• premises that have significant epidemiological contact with known infected premises, a particular attention is given to premises with similar production type,
    • premises located at the periphery of the Infected Zone, before premises in the centre.

    Collect samples for virology at the time of destruction.

  • Identify non-commercial poultry premises located in the Infected Zone. Declare as Infected Places, if required, based on these risk factors:
    • proximity to a known infected premises,
    • density of poultry population, and
    • any other relevant epidemiological information.
  • Conduct surveillance in commercial galliformes and anseriformes as follows:
    • baseline surveillance;
    • dead bird surveillance twice a week for three weeks;
    • weekly status report of flocks located on premises declared Infected Places; and
    • pre-movement surveillance.
  • Lift the restriction on premises declared Infected Places, following quarantine release surveillance, with negative results 21 days after the disposal of birds on the known infected premises.

Restricted Zone (a radius of 10 km from the infected premises)

  • Identify all commercial and non-commercial poultry premises.
  • Provide information to the owner on clinical signs of ND and the call-in numbers to report any sick birds (sick calls).
  • Conduct surveillance in commercial galliformes and anseriformes as follows:
    • dead bird surveillance once per week for three weeks; and
    • pre-movement surveillance.
  • Lift the restriction on premises declared Infected Places, following quarantine release surveillance with negative results 21 days after the destruction of birds on the known infected premises.

3.5.2 Newcastle Disease in Non-Commercial Poultry

For any ND detected in non-commercial poultry, the CFIA takes the following actions:

Infected Zone

  • Base depopulation of premises located in the Infected Zone on epidemiological information, proximity, and density of the poultry population in the vicinity of the non-commercial infected flock.
  • Based on the situational assessment carry out pre-emptive depopulation of premises that have had significant epidemiological contact with known infected premises.
  • Issue a Declaration of Infected Place on the following:
    • all commercial poultry premises located in the Infected Zone; and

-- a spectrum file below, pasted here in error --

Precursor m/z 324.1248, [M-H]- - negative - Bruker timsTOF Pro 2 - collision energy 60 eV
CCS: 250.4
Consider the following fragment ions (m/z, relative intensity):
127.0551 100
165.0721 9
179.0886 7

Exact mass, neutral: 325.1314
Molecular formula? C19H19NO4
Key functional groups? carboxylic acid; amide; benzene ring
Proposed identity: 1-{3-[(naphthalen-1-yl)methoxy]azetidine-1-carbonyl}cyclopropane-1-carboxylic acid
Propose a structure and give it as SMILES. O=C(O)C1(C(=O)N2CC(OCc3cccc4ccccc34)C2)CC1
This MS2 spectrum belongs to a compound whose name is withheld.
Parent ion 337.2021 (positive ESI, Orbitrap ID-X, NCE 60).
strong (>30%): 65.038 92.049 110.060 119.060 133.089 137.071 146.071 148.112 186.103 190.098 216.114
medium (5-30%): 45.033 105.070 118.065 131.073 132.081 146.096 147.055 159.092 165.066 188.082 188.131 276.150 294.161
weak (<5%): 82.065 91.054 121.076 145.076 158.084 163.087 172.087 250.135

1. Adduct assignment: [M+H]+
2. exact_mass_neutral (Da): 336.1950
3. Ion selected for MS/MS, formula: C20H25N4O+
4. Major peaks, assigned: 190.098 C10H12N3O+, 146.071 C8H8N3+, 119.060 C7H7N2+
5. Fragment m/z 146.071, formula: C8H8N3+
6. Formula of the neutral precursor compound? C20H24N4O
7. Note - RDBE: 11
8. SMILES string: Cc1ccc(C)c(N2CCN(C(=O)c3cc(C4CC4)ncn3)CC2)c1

• on significant contact premises, including non-commercial; priority for declaration is based on proximity and production type (with similar production types declared first).
  • Identify non-commercial poultry premises located in the Infected Zone. They would be declared Infected Places, if required, based on these risk factors:
    • proximity to a known infected premises,
    • density of poultry population, and
    • any other relevant epidemiological information.
  • Conduct surveillance in commercial galliformes and anseriformes as follows:
    • baseline surveillance;
    • dead bird surveillance once a week for three weeks or twice a week if risk assessment warrants;
    • weekly status report of flocks on premises declared Infected Places; and
    • pre-movement surveillance.
  • Lift the restriction on premises declared Infected Places, following quarantine release surveillance with negative results 21 days after the disposal of birds on the known infected premises.

Restricted Zone

  • Identify all commercial and non-commercial poultry premises.
  • Provide information to the owner on clinical signs of ND and the call-in numbers to report any sick birds (sick calls).
  • Lift the restriction on premises declared Infected Places, following quarantine release surveillance, with negative results 21 days after the destruction of birds on the known infected premises.

3.5.3 Newcastle Disease in Wild Birds

Wild birds are natural reservoirs for ND viruses, and the majority of these viruses circulate in wild birds with little or no impact on their health. Some of these viruses, particularly the velogenic subtypes, represent a threat to domestic poultry when introduced into domestic poultry flocks.

When samples are submitted during the investigation of a large die-off of wild birds, or when there is clinical evidence of ND in wild birds and the subsequent results confirming that ND is present become available in a timely manner, the CFIA notifies the poultry boards and possibly the domestic poultry owners in the vicinity of the finding. The CFIA stresses the need for enhanced biosecurity measures, if these are not already in place. Specifically, the CFIA recommends that domestic flocks, as well as their food and water, be kept indoors. The CFIA reports such findings every 6 months to the OIE.

For any ND, the following actions will be taken:

Infected zone

The CFIA establishes an Infected Zone with a radius of 3 km from the location of a ND-positive wild bird detection and carries out the following activities:

  • Provide a Declaration of Infected Place in poultry operations, commercial and non-commercial, based on risk assessment.
  • Conduct surveillance for commercial operations of galliformes and anseriformes as follows:
    • dead bird surveillance once per week for three weeks;
    • sick bird investigation;
    • weekly status report of flocks located on premises declared Infected Places; and
    • pre-movement surveillance.
  • Note that surveillance for non-commercial operations of galliformes includes only sick calls.
  • Lift the restriction on premises declared Infected Places, following quarantine release surveillance, with negative results 21 days after detecting ND virus in a wild bird.

Restricted zone

With a radius of 10 km from the location of a ND wild bird detection, the following surveillance activities take place:

  • For commercial operations of galliformes and anseriformes, surveillance includes these activities:
    • sick bird investigation; and
    • weekly status report of flocks located on premises declared Infected Places.

The described response to ND detection in a wild bird population may be modified according to the parameters that are available during the investigation:

  • the time from sample collection to the final test results;
  • the sample origin (die-off, dead bird, or live healthy bird);
  • the wild bird species affected;
  • the distribution area of that species;
  • resident or migratory birds; and
  • the period of the year (e.g. migration, nesting, or wintering).